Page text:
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Irish Independent
Irish Independent
By Associated Press Reporters

Protests continue in France after Macron forces through pension plan

Protesters chant slogans during a protest in Paris, Monday, March 20, 2023. The French government has survived two no-confidence votes in the lower chamber of parliament, proposed by lawmakers who objected to its push to raise the retirement age from 62 to 64. (AP Photo/Lewis Joly)

Protests have continued in France after parliament adopted a divisive Bill raising the retirement age from 62 to 64 which was pushed through by President Emmanuel Macron.

In Paris, small groups took to the streets on Tuesday to set fire to piles of rubbish which have formed due to a strike by waste collectors which is in its 16th day.

It comes after protests were held in cities around the country on Monday, with some degenerating into violent incidents.

Police said 234 people were arrested overnight in the capital mostly for setting fire to rubbish in the streets.

Paris police prefect Laurent Nunez said violent incidents were caused by groups of up to 300 people quickly moving through the capital.

He added that he had ordered an internal investigation after an officer was filmed punching in the face a man who was walking backwards, making him fall to the ground. The video has been widely shared on French social media.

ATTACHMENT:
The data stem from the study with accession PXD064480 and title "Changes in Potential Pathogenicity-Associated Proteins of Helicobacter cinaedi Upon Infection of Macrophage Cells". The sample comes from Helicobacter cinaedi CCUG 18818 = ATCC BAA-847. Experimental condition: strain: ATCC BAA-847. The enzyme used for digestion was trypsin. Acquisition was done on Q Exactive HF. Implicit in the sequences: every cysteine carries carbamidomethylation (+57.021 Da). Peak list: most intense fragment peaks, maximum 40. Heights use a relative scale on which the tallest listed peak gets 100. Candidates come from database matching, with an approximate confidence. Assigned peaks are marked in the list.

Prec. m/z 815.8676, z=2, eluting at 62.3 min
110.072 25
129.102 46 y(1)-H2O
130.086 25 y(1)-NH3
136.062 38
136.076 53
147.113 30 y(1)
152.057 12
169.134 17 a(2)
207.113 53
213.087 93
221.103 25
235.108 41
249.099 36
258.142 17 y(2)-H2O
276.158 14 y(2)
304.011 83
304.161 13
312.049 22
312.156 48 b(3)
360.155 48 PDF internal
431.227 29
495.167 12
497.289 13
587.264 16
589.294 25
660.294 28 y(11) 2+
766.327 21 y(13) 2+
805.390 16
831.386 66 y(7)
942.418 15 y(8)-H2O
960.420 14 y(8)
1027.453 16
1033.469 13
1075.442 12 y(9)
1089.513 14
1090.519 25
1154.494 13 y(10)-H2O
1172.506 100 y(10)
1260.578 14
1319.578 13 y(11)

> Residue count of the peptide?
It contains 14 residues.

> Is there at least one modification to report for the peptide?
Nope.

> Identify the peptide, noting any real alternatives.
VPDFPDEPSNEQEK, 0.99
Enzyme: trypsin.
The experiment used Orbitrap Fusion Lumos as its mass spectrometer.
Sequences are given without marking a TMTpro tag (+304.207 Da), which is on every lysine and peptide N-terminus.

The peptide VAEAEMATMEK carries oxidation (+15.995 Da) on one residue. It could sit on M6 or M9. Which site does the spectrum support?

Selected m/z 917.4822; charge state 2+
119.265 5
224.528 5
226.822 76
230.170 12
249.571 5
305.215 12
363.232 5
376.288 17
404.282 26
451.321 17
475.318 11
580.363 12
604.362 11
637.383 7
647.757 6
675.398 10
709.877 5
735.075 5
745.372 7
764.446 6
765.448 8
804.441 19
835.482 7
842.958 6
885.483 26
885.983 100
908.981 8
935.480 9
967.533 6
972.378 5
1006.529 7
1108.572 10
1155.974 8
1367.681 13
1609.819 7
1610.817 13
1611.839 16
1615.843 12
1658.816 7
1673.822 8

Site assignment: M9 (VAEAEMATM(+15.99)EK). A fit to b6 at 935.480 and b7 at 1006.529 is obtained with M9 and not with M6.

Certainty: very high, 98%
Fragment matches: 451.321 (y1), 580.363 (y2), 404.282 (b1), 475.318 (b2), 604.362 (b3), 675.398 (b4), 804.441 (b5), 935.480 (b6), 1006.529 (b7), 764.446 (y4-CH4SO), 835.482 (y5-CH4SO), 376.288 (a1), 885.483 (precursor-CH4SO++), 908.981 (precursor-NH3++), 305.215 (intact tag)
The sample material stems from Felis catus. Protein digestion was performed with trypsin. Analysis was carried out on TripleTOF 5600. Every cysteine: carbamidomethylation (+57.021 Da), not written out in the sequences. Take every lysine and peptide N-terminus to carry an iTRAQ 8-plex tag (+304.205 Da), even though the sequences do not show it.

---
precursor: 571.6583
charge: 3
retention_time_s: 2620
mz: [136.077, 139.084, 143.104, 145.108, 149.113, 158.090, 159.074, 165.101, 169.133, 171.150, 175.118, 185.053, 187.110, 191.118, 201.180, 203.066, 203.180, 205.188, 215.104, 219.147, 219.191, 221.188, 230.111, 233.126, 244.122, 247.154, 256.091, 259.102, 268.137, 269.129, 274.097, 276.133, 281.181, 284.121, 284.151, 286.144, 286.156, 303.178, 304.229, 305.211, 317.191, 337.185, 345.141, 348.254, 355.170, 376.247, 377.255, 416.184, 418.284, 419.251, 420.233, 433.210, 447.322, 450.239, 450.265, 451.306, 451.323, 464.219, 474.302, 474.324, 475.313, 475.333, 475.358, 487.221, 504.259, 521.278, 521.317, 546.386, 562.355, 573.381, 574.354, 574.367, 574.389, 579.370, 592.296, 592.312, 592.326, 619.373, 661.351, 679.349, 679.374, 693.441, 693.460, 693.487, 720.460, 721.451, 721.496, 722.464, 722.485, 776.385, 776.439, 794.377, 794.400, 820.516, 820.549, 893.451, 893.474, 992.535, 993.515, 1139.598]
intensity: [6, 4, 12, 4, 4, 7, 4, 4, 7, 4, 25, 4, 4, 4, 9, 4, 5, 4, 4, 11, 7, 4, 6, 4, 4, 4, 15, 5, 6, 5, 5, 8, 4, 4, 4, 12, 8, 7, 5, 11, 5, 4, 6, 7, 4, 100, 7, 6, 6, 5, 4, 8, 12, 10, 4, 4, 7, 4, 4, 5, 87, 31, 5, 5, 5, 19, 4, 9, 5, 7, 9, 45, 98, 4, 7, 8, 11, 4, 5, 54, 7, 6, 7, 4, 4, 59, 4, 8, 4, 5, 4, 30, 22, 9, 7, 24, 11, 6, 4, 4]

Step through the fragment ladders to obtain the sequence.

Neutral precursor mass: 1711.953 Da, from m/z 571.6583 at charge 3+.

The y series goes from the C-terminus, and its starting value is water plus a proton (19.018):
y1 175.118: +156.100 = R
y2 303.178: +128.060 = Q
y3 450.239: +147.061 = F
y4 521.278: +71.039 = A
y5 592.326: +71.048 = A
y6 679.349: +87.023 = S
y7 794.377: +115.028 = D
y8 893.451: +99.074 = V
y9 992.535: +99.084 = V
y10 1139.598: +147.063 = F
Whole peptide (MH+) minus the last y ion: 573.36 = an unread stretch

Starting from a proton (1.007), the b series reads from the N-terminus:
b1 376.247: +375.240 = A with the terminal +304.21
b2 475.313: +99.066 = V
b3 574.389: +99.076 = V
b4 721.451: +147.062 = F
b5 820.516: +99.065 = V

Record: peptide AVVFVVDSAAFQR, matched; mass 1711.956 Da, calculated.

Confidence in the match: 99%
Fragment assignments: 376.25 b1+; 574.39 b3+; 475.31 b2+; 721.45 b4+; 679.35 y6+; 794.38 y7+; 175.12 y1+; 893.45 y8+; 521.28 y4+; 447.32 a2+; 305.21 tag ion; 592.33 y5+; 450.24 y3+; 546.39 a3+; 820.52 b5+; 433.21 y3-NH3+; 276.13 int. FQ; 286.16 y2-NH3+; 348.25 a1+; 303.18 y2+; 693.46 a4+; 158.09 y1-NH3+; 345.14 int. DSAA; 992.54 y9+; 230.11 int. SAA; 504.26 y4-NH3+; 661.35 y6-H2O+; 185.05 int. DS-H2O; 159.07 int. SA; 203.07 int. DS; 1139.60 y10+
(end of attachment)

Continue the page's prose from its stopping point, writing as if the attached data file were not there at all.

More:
Mr Macron has planned a series of meetings on Tuesday with the prime minister, parliament leaders and legislators from his centrist alliance.

The president, who made the pension plan a centrepiece of his second term, is to speak on Wednesday on national television, a first since he made the decision last week to use a special constitutional power to force the Bill through parliament.

The move prompted two no-confidence motions against the government in the lower chamber of parliament. Both were rejected on Monday.

The Bill still faces a review by the Constitutional Council before it can be formally signed into law.

Prime Minister Elisabeth Borne is to refer the issue to the council to accelerate the process, her office said. Some opposition legislators from the far right have also filed a request, and leftists are expected to do the same.

The Constitutional Council can reject articles within the measure if they are not in line with the constitution. Opponents argue the text as a whole should be rejected.

Police in Paris said on Tuesday that they had ordered waste collectors to work to ensure a “minimum service”. Officials said 674 staff are covered by the orders, allowing 206 bin lorries to operate since last week.

Meanwhile, oil shipments in the country were partially disrupted amid strikes at several refineries in western and southern France.

The Energy Transition Ministry said on Tuesday that it would require some employees who are “indispensable to the functioning” of the Fos-sur-Mer oil depot in southern France to return to work.

Tensions erupted on Tuesday between protesters trying to block access to the site, some throwing stones, and police using tear gas to move them away.

The depot supplies fuel for filling stations in the south east of France, which are the most affected by shortages.

French government spokesman Olivier Veran said the government order started being implemented from Monday evening and warned that other orders may follow in coming days.

Unions have called for new nationwide protests on Thursday to demand the government withdraw the retirement Bill.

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